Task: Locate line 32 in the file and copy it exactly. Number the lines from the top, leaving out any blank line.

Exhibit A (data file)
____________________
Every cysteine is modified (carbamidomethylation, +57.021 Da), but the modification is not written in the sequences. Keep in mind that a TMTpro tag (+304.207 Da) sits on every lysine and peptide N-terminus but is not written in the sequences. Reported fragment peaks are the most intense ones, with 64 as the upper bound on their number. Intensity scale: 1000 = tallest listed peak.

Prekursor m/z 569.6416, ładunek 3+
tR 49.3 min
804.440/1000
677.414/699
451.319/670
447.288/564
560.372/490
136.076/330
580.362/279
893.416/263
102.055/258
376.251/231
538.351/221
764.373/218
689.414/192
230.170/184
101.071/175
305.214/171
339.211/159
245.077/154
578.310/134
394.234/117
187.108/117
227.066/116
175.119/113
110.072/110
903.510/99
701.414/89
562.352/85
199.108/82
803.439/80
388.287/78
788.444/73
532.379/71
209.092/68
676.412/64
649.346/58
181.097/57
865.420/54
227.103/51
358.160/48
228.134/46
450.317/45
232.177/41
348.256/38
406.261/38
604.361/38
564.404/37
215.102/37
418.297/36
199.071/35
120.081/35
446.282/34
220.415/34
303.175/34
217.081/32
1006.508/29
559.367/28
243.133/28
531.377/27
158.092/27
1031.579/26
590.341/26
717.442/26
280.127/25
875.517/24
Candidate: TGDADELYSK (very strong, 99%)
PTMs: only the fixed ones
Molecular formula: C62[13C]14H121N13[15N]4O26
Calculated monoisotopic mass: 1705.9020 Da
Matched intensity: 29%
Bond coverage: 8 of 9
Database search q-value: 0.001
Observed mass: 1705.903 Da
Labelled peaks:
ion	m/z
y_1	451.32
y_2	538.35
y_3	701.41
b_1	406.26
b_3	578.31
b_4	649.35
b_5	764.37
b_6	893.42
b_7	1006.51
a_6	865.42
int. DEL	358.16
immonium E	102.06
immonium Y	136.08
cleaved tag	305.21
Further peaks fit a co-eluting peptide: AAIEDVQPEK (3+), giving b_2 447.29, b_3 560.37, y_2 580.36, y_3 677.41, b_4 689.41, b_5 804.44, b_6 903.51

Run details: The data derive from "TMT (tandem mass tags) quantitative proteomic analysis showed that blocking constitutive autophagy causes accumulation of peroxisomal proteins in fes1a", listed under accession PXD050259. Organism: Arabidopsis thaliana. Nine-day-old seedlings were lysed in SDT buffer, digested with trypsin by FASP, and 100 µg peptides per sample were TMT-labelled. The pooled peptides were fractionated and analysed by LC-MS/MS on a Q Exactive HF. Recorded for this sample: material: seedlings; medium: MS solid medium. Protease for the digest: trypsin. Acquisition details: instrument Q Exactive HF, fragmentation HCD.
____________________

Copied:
803.439/80